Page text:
5 Ways Learning Online might just be better
An IFP Perspective
Whether your courses blend online and in-person content or whether they are 100% online, you may feel that it’s just never as good as in a face-to-face classroom. You might think that it’s more difficult or even boring. Don’t subscribe to that thinking! Consider these 5 ways that learning online can work for your studies and might just be better than in-person only.
1 | There are specific ways to teach and learn online. We know them.
Almost all types of education switched very quickly to online platforms last year, so many were unprepared. Since then, we’ve listened to experts in online teaching, done training, and learned how teaching and learning online is different than in a classroom. Our programs aren’t just online versions of in-person courses. We’ve designed new materials and assignments that use online tools effectively in ways we can’t in-person. For other curriculum, we’ve examined our content and adapted older ways to make your learning experience online more engaging than before. We also recognize that it might seem like a big challenge to do a university program online. Learning isn’t the same as in person; that’s clear. We help guide you through the online experience gradually and know many strategies to help make it easier for you to learn.
“Our programs aren’t just online versions of in-person courses. We’ve designed new materials and assignments that use online tools effectively in ways we can’t in-person.”
2 | Connecting with your instructor is faster and more convenient.
On campus, you see your instructors during class and can ask questions there, but many times another course will starts only 10 minutes in the same room. You may also book office hour appointments outside of class, but you have to get to campus, find your instructor, and take notes of what you’ve talked about. With online options, these issues disappear. Office hours online mean you can attend from home (no more commute or excuses for being late!); you can record the session with permission from your instructor; and if your topics are sensitive, the online space isn’t in a public area, so no worries about others hearing you. Beyond office hours, most courses have a Q&A discussion board online that all classmates can ask questions at any time and the answers are written down, so no more chances to remember the wrong information.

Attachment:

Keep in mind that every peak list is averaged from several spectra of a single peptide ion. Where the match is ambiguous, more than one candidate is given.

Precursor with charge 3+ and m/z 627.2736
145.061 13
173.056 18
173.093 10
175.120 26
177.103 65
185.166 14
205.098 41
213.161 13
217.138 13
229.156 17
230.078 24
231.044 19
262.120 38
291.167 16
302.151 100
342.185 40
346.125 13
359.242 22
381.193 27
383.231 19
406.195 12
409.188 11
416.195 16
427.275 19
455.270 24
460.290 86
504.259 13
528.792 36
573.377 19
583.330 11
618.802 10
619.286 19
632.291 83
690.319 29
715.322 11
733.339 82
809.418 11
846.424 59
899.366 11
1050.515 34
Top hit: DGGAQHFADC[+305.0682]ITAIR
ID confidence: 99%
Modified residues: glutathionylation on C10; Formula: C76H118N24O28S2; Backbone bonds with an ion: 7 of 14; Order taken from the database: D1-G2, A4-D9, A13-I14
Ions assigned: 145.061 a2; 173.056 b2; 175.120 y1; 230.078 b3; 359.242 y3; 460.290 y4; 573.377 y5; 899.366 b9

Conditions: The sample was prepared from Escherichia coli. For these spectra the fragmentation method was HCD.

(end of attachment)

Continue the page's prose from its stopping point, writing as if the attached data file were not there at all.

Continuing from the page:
3 | Collaborative work and discussions can happen too.
Sure, being in-person means you can see your classmates and instructor from head to toe. You can also work as a pair or discuss course concepts in groups. That can seem less likely in an online course, but it’s not. In fact, in some ways it can be more natural when we’re using our mobile devices anyway. Once we establish good practice about how to use our online tools, it’s actually pretty engaging to do collaborative work with classmates. Instructors use breakout rooms to easily put people into groups (so actually, you will probably talk to more classmates than if you just talk to the person sitting next to you in class and you don’t have to awkwardly find a way to sit in circles with chairs and tables). Also, you and classmates can work on a shared document live while talking about it together without having to balance your device and papers on small classroom desks.
4 | All skills get practice and improve. Yes, even speaking!
It may seem like you’ll just sit in front of your computer and watch a lecture. That might be the story you hear from older friends who attended their own university courses online over the past year. Sure, there’s some of that naturally: that includes listening and note-taking skills, which we do in person too. But the goal of our courses is to give your practice in all skills so you can be successful in all types of university courses: online, in-person, and combination. Our online classes keep you engaged in the content and with each other throughout the class time. These include chat box discussions, activities that use online tools outside the basic video and Zoom functions, and of course, a lot of time in breakout rooms with your classmates to practice speaking skills in interesting, academic conversations. You won’t be sitting passively for hours, that’s for sure.
5 | Online learning practices real-life online skills in our societies.
Tyson Seburn is the Assistant Academic Director at the International Program and played a key role in transitioning the International Foundation Program to an online platform during the pandemic for over 200 students. As part of the English language teaching community, his focus is on public spaces for exploring teacher identity and development.
For Tyson’s full bio, check out our Staff Page